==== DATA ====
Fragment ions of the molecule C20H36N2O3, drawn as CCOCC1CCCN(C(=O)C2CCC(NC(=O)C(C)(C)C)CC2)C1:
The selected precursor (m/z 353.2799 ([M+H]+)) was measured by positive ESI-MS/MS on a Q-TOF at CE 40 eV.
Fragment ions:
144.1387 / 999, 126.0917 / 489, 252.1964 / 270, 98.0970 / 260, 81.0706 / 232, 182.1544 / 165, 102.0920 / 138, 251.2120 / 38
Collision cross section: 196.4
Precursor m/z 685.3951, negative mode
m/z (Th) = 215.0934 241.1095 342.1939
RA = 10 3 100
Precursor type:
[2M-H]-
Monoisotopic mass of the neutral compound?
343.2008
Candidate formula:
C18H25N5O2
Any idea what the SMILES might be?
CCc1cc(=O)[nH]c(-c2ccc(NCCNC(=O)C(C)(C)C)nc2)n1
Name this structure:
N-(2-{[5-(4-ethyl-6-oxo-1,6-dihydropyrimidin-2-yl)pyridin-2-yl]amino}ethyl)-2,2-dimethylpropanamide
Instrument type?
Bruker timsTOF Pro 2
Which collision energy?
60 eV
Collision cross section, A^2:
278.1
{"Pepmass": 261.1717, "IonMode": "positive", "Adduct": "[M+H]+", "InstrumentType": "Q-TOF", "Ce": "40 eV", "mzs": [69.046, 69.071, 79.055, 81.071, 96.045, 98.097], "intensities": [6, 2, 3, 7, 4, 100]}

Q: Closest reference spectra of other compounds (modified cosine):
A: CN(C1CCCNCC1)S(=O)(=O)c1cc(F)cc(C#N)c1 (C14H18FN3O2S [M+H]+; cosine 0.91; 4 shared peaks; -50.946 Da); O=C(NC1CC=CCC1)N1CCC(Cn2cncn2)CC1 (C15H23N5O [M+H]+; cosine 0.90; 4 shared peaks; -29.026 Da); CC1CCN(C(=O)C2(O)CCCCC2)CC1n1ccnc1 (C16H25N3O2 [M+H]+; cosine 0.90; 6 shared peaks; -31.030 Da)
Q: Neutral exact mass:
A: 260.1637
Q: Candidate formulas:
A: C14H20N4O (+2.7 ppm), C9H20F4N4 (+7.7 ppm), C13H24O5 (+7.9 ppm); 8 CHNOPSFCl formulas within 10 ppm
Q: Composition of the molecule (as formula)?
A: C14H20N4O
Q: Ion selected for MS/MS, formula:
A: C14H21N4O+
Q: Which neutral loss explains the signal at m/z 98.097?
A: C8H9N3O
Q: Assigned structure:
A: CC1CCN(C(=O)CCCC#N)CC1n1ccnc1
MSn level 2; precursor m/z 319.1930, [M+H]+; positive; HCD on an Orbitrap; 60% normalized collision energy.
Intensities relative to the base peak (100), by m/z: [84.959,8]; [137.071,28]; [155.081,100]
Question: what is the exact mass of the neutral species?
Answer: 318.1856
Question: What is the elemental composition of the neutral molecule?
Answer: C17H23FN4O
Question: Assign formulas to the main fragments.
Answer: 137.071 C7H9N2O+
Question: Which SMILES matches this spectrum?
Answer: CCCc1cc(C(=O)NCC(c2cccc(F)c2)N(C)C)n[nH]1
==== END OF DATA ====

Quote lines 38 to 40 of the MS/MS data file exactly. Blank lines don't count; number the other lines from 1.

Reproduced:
Q: Assigned structure:
A: CC1CCN(C(=O)CCCC#N)CC1n1ccnc1
MSn level 2; precursor m/z 319.1930, [M+H]+; positive; HCD on an Orbitrap; 60% normalized collision energy.